I get the time to read. The last year has seen me struggling to finish books and I’ve started and given up on a number of them. I usually read at night before I go to bed and in the last twelve months I’ve often found myself thinking “I should go to sleep now in case he wakes up in the middle of the night. I should be getting all the sleep I can”
But since I’m in Madras now and there are a million people to entertain, bathe, feed and pacify my boy I can read all I like. I’ve read two great books in the last fortnight and that’s a real achievement considering it took my about 3 months to finish Wide Sargasso Sea.
The first was The Secret River by Kate Grenville. Set in 1806, it tells the story of William Thornhill a waterman on the Thames who commits a crime for which he and his family are sent to New South Wales as punishment. The book tells the story of Australia’s first white settlers, their clashes with the Aborigines and one man’s desire to start over and make something of himself. I’m not much of a book reviewer, so I won’t try to be one but I will say that the book is beautifully written.
The second book I read was The TV President by Elise Valmorbida. Elise was my writing instructor at two Creative Writing courses I did at Central St Martin’s. This is her third book and a fourth, called The Winding Stick has just come out. The TV President is about two JFK lookalikes taking part in a reality tv show where viewers vote the most authentic impersonator as their TV President. Dark and funny, it was a fantastic read and has made me place an order for The Winding Stick.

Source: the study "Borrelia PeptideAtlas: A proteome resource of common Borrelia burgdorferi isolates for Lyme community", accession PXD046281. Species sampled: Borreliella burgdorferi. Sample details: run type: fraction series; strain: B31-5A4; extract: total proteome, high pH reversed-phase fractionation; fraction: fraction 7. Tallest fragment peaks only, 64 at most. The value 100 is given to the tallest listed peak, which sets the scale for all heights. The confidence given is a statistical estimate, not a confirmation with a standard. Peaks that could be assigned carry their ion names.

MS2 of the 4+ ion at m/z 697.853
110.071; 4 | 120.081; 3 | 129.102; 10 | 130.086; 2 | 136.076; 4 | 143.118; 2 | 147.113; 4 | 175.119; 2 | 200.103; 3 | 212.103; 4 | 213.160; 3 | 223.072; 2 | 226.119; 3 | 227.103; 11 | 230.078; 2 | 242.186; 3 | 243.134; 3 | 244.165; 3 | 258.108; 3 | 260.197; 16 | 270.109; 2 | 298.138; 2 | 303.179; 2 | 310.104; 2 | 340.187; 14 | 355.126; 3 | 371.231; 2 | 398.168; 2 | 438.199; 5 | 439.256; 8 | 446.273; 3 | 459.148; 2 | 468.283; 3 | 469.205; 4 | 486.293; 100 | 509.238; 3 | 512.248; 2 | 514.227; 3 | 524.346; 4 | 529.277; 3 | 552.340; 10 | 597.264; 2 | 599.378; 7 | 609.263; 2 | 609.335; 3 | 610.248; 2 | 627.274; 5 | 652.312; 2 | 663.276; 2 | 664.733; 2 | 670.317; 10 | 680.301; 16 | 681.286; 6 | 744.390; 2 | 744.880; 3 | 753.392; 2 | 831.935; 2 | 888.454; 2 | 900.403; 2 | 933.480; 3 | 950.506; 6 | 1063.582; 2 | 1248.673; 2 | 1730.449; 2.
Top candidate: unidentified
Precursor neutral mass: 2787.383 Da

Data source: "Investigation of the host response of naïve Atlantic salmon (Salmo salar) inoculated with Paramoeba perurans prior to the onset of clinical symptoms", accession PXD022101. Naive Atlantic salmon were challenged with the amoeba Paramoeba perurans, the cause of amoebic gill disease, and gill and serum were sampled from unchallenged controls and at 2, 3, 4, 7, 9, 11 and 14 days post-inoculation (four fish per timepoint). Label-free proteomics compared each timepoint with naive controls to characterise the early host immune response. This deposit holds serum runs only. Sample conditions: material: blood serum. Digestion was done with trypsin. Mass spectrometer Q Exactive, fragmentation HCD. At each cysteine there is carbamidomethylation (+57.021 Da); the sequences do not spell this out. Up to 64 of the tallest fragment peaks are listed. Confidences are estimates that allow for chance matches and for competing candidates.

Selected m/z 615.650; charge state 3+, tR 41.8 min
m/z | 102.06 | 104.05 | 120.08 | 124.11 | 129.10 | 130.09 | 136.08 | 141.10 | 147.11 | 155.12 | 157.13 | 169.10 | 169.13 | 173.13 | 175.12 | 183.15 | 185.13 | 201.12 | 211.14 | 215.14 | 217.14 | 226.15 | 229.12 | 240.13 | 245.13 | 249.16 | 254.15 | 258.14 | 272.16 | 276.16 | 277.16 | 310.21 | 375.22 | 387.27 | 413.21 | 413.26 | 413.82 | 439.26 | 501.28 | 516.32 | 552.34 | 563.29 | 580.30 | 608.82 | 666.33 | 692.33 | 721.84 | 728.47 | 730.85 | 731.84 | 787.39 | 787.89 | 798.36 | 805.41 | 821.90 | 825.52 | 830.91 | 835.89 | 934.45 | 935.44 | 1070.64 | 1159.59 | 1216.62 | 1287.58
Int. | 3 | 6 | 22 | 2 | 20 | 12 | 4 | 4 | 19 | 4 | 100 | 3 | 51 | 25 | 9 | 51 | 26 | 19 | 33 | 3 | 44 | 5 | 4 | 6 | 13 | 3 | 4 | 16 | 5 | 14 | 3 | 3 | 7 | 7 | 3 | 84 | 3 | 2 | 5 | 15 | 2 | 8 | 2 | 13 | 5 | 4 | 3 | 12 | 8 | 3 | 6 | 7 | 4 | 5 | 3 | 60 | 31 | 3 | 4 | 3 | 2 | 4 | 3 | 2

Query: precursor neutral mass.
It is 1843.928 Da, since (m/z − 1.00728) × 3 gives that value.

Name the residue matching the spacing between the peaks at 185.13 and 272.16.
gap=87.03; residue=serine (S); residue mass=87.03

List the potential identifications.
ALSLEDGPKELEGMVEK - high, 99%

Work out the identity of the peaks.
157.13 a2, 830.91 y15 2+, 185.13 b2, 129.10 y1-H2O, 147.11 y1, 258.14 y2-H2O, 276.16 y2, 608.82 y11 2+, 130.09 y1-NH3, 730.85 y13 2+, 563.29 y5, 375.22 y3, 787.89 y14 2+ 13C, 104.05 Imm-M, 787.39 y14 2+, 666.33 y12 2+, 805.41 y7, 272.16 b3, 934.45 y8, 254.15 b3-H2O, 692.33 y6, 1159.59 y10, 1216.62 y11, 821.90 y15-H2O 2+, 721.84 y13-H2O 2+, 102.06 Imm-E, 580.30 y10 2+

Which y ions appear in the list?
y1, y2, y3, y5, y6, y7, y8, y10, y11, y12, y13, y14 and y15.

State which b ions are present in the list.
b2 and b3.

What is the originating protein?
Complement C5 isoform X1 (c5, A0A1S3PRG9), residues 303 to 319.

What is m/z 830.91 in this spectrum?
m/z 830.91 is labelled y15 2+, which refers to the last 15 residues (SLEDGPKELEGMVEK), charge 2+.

PS Elise has kindly mentioned something I contributed to in her Top 10 books on the Migrant Experience for The Guardian
10. From There to Here – Sixteen True Tales of Immigration to Britain
This down-to-earth anthology is full of idiosyncrasy and insight. The first story is peppered with the refrain: “Let it be. You never know when we will need it.” How many migrants have said the same thing about their beloved belongings? How many live with the symbol of their suitcases above their heads? And yet other migrants say: “Why would we want to go back when we have everything here? We are in Heaven.” I feel that way about London. Apart from a few dear souls, everything is here. Heaven.”
(Ps. Thanks to Radhika for also sending me the link!)